they had to respond and it probably didn't help. >> if your son changes his eating habits, let me know. >> he's on five days a week chipolte steady. and he's in good health. >> thank you for joining us. >> thank you for having me. >> good luck. that is joe. tune in tonight at 10:00 p.m. eastern for the reason premier of restaurant start-up here on cnbc. and volatile day for stocks. the major indices suffering the worst start to a year since 2008. we'll talk about if we could see any relief rally come tomorrow right after this. and why stop what you're doing to find a bathroom? cialis for daily use, is the only daily tablet approved to treat erectile dysfunction so you can be ready anytime the moment is right. plus cialis treats the frustrating urinary symptoms of bph, like needing to go frequently, day or night. tell your doctor about all your medical conditions and medicines, and ask if your heart is healthy enough for sex. do not take cialis if you take nitrates for chest pain, as it may cause an unsafe drop in blood pressure.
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as things setting out here it looks like the dow and the nasdaq have the worst start. the s&p 500 managed to slightly avoid that. p and the question is what do i watch from here to see if this will continue. >> you watch the entire world overnight. we didn't have something breaking coming into the news. and if we don't get something overnight, we are prime to bounce. we have something washed out. >> assuming you don't win powerball tonight. >> half a billion dollars. >> and whether it is north korea or pakistan, pick a country, i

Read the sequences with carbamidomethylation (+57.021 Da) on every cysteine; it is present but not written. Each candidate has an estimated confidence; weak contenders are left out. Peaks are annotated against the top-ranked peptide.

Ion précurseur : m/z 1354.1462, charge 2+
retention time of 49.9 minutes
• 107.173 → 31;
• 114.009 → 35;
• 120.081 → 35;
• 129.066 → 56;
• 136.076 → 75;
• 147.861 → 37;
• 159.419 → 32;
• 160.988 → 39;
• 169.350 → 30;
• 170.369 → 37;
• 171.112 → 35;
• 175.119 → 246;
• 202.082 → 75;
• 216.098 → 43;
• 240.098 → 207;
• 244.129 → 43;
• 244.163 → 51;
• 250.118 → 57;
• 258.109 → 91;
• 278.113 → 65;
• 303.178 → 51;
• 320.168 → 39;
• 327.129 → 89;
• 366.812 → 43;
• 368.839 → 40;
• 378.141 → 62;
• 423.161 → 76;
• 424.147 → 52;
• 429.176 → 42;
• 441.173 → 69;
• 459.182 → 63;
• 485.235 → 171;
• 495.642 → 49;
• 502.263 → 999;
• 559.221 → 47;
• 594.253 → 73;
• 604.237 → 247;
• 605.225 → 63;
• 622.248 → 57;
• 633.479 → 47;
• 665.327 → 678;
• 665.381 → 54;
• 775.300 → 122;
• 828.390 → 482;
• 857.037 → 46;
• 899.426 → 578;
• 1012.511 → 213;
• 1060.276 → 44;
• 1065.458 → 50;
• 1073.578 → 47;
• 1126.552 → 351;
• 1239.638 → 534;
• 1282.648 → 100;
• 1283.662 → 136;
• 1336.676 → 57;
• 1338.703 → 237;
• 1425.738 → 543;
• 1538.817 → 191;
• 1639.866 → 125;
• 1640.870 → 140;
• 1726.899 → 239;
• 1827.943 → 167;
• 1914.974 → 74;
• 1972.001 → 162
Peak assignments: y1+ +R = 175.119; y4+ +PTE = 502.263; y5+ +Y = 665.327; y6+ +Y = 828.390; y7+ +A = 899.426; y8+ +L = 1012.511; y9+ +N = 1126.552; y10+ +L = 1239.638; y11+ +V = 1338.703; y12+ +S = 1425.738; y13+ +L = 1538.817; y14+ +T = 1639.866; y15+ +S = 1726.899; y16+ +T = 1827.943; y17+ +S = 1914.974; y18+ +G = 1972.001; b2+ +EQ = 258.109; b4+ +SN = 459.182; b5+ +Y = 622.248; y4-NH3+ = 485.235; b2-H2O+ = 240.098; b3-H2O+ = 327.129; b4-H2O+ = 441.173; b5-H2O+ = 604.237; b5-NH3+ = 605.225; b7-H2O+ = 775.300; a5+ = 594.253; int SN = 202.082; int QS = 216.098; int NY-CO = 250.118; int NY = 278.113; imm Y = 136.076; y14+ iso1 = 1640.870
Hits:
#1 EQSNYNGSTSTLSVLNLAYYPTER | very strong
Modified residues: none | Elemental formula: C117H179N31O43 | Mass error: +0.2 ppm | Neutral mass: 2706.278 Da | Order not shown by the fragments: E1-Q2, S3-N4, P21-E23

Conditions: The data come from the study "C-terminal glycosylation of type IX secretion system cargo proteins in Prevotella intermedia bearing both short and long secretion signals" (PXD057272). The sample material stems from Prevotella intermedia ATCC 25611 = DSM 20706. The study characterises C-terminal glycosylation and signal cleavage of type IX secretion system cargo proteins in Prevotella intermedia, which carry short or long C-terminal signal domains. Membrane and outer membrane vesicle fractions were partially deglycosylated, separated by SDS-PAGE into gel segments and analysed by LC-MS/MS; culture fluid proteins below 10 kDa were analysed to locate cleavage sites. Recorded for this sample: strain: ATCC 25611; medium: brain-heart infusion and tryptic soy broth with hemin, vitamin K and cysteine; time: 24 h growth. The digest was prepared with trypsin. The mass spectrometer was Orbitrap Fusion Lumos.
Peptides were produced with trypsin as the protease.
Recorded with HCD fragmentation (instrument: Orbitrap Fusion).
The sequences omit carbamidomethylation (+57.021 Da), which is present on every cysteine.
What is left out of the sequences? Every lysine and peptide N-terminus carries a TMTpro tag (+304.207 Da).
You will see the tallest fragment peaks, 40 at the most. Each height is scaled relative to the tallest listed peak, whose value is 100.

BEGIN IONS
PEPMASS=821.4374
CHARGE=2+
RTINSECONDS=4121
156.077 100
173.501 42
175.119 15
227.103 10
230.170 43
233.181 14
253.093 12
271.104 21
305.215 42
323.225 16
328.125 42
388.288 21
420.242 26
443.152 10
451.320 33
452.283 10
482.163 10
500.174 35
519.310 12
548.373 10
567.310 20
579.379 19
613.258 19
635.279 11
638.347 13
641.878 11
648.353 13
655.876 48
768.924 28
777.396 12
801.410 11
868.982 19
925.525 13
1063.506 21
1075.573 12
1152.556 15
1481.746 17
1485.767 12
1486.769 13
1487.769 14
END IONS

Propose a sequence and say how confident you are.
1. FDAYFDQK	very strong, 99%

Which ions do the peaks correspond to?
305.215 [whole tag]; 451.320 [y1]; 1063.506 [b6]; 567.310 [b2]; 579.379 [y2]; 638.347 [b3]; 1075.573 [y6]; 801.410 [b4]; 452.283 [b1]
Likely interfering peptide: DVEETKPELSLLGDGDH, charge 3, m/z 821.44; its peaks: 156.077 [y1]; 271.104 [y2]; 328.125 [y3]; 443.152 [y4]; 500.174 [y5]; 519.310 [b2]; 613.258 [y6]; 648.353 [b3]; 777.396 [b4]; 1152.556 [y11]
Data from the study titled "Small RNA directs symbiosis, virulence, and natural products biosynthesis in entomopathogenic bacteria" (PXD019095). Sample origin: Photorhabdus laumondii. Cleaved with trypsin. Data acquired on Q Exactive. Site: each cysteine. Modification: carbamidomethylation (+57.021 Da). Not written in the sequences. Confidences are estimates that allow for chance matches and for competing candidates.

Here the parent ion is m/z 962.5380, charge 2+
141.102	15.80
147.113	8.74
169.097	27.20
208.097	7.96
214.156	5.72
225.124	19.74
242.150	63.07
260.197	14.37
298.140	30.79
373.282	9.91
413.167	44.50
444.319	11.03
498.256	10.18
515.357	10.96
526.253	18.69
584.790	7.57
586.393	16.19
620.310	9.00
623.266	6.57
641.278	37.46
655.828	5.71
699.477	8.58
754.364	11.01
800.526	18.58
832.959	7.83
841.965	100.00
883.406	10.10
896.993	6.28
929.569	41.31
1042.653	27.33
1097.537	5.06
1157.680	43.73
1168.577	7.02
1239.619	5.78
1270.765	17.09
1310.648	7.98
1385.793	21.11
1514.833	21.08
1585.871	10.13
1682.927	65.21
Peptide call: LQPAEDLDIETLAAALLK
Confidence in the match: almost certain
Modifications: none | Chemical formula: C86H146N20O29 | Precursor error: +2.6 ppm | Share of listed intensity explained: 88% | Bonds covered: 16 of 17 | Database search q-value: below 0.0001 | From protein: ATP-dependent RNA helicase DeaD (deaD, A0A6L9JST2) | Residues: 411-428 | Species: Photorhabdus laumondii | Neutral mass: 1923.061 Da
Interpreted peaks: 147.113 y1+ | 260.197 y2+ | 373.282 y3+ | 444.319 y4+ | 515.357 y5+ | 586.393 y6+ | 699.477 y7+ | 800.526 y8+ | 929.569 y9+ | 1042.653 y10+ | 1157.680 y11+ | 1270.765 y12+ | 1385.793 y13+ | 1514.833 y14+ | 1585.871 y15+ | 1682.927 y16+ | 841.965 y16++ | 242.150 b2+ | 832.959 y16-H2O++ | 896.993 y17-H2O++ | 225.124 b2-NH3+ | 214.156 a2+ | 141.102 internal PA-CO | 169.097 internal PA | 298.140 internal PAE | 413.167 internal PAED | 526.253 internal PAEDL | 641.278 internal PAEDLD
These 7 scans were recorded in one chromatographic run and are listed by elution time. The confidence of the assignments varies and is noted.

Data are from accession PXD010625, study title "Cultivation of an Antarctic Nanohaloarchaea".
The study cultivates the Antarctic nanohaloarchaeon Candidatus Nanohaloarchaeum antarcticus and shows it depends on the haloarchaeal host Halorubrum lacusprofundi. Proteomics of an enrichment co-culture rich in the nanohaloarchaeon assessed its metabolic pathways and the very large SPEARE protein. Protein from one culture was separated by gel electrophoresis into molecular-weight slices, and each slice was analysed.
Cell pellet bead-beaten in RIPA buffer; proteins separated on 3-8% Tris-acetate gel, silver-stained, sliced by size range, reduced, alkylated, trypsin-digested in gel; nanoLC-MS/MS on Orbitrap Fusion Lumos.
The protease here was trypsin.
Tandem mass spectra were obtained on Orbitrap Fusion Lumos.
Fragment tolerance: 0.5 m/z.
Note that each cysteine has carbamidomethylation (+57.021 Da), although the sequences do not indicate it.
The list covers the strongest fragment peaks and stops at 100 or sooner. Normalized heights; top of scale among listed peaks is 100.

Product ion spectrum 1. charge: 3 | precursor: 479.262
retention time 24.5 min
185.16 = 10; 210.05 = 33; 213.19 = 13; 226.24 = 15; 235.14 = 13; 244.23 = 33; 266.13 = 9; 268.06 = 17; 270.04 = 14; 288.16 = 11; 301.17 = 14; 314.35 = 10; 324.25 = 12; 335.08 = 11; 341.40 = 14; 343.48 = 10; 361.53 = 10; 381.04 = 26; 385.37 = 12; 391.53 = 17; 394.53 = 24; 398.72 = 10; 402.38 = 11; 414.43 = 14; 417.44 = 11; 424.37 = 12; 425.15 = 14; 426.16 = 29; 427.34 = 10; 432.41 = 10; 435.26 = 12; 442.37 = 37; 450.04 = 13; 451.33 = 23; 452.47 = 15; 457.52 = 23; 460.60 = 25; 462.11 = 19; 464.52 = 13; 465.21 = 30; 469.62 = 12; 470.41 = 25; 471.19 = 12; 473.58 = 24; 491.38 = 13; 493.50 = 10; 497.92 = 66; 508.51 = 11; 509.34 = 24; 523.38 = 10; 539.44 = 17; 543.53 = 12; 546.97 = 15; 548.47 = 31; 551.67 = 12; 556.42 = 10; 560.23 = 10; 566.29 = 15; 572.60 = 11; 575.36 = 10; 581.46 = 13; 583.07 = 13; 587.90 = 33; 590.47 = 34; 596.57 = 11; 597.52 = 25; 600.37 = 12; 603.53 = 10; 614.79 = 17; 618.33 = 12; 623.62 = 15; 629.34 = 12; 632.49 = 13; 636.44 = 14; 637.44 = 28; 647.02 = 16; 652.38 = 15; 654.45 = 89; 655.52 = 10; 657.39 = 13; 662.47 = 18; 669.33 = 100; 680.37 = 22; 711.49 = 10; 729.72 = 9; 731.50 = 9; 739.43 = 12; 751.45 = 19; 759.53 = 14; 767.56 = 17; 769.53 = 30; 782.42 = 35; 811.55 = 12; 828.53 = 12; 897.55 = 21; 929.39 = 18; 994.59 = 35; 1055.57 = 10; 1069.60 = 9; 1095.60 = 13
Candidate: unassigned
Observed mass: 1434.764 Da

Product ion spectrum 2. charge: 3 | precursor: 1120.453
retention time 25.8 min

think that china is what you need to be watching here. both in the short-term and the long-term. and in the long-term, earnings. that is a very telling thing for us. >> and it all ties together. thank you for joining me. carol, mike santoli. that does it for us on "closing bell." "fast money" begins right now. "fast money" does start right now. live from the nasdaq market site overlooking times square. i'm melissa lee. the traders on the desk. tonight on "fast," apple shares briefly falling below $100 a share. what is going on in america's biggest tech company. we talk to the ceo of a key suppliers to get the inside scoop this hour. plus the collapse in commodities has everyone nervous and one company could trigger a major market credit event. we'll tell you what it is and why investors are so worried. >> if you can't take the heat. get into three stocks. the three that do well in a turbulent market. >>